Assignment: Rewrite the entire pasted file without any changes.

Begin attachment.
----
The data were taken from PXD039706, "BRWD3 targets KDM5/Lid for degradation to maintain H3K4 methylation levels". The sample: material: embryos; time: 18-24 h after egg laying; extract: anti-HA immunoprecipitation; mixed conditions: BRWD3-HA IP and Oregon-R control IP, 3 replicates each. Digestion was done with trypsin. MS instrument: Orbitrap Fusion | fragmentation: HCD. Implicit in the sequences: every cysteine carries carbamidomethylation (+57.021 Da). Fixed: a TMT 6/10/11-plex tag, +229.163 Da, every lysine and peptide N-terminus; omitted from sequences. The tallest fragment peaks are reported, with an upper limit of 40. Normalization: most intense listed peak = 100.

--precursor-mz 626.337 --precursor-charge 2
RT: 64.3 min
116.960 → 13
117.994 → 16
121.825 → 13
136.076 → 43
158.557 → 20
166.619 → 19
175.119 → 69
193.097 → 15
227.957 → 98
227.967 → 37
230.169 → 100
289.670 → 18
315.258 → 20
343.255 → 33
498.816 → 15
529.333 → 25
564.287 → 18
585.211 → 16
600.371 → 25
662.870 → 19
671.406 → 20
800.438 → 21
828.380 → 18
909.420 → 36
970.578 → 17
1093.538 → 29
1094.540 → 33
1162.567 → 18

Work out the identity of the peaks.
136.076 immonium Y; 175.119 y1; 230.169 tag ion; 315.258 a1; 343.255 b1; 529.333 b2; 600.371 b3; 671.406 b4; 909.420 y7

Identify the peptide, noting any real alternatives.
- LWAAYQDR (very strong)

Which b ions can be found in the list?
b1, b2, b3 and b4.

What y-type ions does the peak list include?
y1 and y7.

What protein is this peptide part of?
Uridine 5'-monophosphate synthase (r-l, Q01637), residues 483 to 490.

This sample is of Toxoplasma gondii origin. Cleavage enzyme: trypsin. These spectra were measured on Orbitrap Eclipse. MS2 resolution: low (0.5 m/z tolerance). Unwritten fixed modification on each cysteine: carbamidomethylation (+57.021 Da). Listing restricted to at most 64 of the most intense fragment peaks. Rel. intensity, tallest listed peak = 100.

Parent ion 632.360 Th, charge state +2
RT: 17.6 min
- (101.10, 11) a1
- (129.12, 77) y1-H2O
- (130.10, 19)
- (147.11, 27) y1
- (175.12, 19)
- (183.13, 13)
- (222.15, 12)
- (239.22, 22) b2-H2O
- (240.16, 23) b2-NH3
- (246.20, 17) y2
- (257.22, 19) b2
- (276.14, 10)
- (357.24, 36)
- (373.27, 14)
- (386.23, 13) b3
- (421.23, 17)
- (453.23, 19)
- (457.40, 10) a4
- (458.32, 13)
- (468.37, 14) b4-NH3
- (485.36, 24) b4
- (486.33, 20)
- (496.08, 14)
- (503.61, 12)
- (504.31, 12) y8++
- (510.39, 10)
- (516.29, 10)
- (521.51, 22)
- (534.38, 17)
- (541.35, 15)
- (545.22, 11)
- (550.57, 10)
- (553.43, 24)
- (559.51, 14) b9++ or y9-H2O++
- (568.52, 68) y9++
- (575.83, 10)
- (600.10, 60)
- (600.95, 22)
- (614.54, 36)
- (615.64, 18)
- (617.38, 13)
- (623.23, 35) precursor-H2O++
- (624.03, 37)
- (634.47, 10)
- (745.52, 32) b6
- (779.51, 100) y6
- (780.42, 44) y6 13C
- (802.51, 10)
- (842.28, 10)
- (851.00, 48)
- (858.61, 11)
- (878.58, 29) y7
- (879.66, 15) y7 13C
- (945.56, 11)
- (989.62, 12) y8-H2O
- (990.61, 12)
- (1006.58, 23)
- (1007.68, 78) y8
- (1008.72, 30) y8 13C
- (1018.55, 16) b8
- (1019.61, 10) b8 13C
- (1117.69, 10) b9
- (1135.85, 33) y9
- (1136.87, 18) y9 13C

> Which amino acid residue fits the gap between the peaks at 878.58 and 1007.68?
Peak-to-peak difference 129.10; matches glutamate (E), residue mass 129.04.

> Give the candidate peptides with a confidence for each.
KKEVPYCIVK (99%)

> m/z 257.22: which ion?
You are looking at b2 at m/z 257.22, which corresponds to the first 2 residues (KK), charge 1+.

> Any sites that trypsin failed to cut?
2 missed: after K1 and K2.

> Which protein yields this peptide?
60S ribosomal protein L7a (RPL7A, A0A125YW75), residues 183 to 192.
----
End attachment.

The data were taken from PXD039706, "BRWD3 targets KDM5/Lid for degradation to maintain H3K4 methylation levels". The sample: material: embryos; time: 18-24 h after egg laying; extract: anti-HA immunoprecipitation; mixed conditions: BRWD3-HA IP and Oregon-R control IP, 3 replicates each. Digestion was done with trypsin. MS instrument: Orbitrap Fusion | fragmentation: HCD. Implicit in the sequences: every cysteine carries carbamidomethylation (+57.021 Da). Fixed: a TMT 6/10/11-plex tag, +229.163 Da, every lysine and peptide N-terminus; omitted from sequences. The tallest fragment peaks are reported, with an upper limit of 40. Normalization: most intense listed peak = 100.

--precursor-mz 626.337 --precursor-charge 2
RT: 64.3 min
116.960 → 13
117.994 → 16
121.825 → 13
136.076 → 43
158.557 → 20
166.619 → 19
175.119 → 69
193.097 → 15
227.957 → 98
227.967 → 37
230.169 → 100
289.670 → 18
315.258 → 20
343.255 → 33
498.816 → 15
529.333 → 25
564.287 → 18
585.211 → 16
600.371 → 25
662.870 → 19
671.406 → 20
800.438 → 21
828.380 → 18
909.420 → 36
970.578 → 17
1093.538 → 29
1094.540 → 33
1162.567 → 18

Work out the identity of the peaks.
136.076 immonium Y; 175.119 y1; 230.169 tag ion; 315.258 a1; 343.255 b1; 529.333 b2; 600.371 b3; 671.406 b4; 909.420 y7

Identify the peptide, noting any real alternatives.
- LWAAYQDR (very strong)

Which b ions can be found in the list?
b1, b2, b3 and b4.

What y-type ions does the peak list include?
y1 and y7.

What protein is this peptide part of?
Uridine 5'-monophosphate synthase (r-l, Q01637), residues 483 to 490.

This sample is of Toxoplasma gondii origin. Cleavage enzyme: trypsin. These spectra were measured on Orbitrap Eclipse. MS2 resolution: low (0.5 m/z tolerance). Unwritten fixed modification on each cysteine: carbamidomethylation (+57.021 Da). Listing restricted to at most 64 of the most intense fragment peaks. Rel. intensity, tallest listed peak = 100.

Parent ion 632.360 Th, charge state +2
RT: 17.6 min
- (101.10, 11) a1
- (129.12, 77) y1-H2O
- (130.10, 19)
- (147.11, 27) y1
- (175.12, 19)
- (183.13, 13)
- (222.15, 12)
- (239.22, 22) b2-H2O
- (240.16, 23) b2-NH3
- (246.20, 17) y2
- (257.22, 19) b2
- (276.14, 10)
- (357.24, 36)
- (373.27, 14)
- (386.23, 13) b3
- (421.23, 17)
- (453.23, 19)
- (457.40, 10) a4
- (458.32, 13)
- (468.37, 14) b4-NH3
- (485.36, 24) b4
- (486.33, 20)
- (496.08, 14)
- (503.61, 12)
- (504.31, 12) y8++
- (510.39, 10)
- (516.29, 10)
- (521.51, 22)
- (534.38, 17)
- (541.35, 15)
- (545.22, 11)
- (550.57, 10)
- (553.43, 24)
- (559.51, 14) b9++ or y9-H2O++
- (568.52, 68) y9++
- (575.83, 10)
- (600.10, 60)
- (600.95, 22)
- (614.54, 36)
- (615.64, 18)
- (617.38, 13)
- (623.23, 35) precursor-H2O++
- (624.03, 37)
- (634.47, 10)
- (745.52, 32) b6
- (779.51, 100) y6
- (780.42, 44) y6 13C
- (802.51, 10)
- (842.28, 10)
- (851.00, 48)
- (858.61, 11)
- (878.58, 29) y7
- (879.66, 15) y7 13C
- (945.56, 11)
- (989.62, 12) y8-H2O
- (990.61, 12)
- (1006.58, 23)
- (1007.68, 78) y8
- (1008.72, 30) y8 13C
- (1018.55, 16) b8
- (1019.61, 10) b8 13C
- (1117.69, 10) b9
- (1135.85, 33) y9
- (1136.87, 18) y9 13C

> Which amino acid residue fits the gap between the peaks at 878.58 and 1007.68?
Peak-to-peak difference 129.10; matches glutamate (E), residue mass 129.04.

> Give the candidate peptides with a confidence for each.
KKEVPYCIVK (99%)

> m/z 257.22: which ion?
You are looking at b2 at m/z 257.22, which corresponds to the first 2 residues (KK), charge 1+.

> Any sites that trypsin failed to cut?
2 missed: after K1 and K2.

> Which protein yields this peptide?
60S ribosomal protein L7a (RPL7A, A0A125YW75), residues 183 to 192.